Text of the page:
• The feeling of fullness in the abdomen coupled with pain;
  • A cough, discomfort in the chest and snorting.

The letters A and B are used to determine the presence or absence of particular symptoms, an example being that the letter A is used if a person is experiencing symptoms like night sweats, weight loss or fever. The letter B is used if the symptoms, factor into the general disease prognosis and may be pointing to an advanced type of cancer.

Can One Die from Non-Hodgkin’s Lymphoma?

The causes of death and autopsy findings in people who have been treated for non-Hodgkin’s lymphoma at an institution over a 13-year period were reviewed, and the autopsy examination revealed evidence of lymphoma in 67 out of 80 patients. The most frequent sites involved, were the respiratory tract, bone marrow, liver, kidney, and gastrointestinal tract (GIT) in this order. The most common cause of death was actually the infection in more than 33% of cases. The lead factors for the infections included the underlying disease, that is the lymphomatous infiltration of the organs and granulocytopenia (a decrease in the number of granulocytes), most of which were after the combination chemotherapy.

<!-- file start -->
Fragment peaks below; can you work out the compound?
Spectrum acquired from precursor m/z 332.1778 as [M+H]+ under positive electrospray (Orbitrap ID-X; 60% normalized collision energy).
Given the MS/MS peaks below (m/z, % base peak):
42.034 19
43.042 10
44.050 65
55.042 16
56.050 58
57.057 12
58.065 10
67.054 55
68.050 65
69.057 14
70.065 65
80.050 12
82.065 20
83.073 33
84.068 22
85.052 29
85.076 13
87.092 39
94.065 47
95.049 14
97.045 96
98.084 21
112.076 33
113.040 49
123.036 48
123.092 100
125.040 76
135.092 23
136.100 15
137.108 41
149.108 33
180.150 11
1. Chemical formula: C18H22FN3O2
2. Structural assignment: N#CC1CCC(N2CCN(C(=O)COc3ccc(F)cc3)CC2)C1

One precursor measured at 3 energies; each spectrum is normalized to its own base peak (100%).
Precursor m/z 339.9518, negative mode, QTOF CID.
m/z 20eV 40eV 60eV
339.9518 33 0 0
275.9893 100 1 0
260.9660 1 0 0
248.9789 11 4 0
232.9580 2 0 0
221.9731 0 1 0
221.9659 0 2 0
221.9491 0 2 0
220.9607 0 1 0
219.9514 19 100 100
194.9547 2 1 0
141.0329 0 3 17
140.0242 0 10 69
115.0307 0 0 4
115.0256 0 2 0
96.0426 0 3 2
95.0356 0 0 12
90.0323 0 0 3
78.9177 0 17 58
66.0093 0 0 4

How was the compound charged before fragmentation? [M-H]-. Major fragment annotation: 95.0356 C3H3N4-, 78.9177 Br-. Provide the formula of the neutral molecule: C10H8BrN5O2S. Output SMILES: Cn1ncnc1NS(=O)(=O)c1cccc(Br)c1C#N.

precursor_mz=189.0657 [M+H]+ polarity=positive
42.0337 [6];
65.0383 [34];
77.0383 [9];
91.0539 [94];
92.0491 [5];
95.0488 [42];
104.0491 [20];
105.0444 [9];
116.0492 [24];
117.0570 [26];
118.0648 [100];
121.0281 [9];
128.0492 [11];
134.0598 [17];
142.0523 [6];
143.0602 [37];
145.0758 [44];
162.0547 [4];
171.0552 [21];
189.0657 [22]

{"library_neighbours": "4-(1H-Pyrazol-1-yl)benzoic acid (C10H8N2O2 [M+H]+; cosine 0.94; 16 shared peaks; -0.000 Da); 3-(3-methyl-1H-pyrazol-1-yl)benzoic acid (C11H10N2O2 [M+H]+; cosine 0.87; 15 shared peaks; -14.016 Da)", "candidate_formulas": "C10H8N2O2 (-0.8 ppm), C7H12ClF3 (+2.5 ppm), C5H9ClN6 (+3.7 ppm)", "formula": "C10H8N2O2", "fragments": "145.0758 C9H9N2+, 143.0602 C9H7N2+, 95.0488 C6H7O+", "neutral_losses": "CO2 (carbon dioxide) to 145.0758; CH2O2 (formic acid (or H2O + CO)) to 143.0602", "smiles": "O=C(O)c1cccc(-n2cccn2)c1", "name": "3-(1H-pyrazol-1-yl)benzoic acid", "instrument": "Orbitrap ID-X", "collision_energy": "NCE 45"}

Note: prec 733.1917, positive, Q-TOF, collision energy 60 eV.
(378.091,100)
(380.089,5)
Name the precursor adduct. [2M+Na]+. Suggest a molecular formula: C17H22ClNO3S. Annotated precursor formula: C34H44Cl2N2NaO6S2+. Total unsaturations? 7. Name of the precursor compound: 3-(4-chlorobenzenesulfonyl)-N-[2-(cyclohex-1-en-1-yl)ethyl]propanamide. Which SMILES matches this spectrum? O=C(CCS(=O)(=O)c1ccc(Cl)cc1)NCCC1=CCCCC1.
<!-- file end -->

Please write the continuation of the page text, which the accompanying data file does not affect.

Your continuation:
Other causes of death were hemorrhage and respiratory failure; this was after the lymphoma had spread to the lung. Regardless of the advances in therapy and supportive care of patients with non-Hodgkin’s lymphoma, many patients still die of the disease or of conditions related to its treatment.

Treatment of Hodgkin’s disease

The treatment of this disease depends on the type of the disease, the stage the disease is at, one’s general health and preference. The primary goal here is precisely to destroy as many of the cancer cells as possible and bring the disease to a stage of remission. It can be treated successfully with chemotherapy alone or followed up with radiotherapy, in some cases though very few chemotherapy sessions may be combined with steroids. Expect for the extraction of biopsy material for diagnosis, surgery is not a part of the treatment plan.

Sometimes a drug called Rituximab may be used, it’s a type of biological therapy known as a monoclonal antibody, which fixes itself onto the surface of cancer cells and stimulates one’s immune system to attack and kill the cells. It is usually given directly into the vein through a drip that lasts over few hours.

All these treatment options do have their side effects, but they are the best yet available. Through adaptation, the body eventually gets used to the side effects, and it will improve, or the doctor might give additional medication to help with the side effects. The total treatment is actually effective, and most people get cured after the full course of treatment. 

The main thing is to adjust one’s lifestyle. So, the chances of falling into the high risks group are reduced, or for those already in the high-risk group, there’s still room for adjustments. If one already has the disease, then this will help one take a more informed decision as to treatment options. Make sure to report any additional symptoms to a doctor as the chances of developing other health conditions are increased in the people who have had the disease, they may include cardiovascular and lung diseases.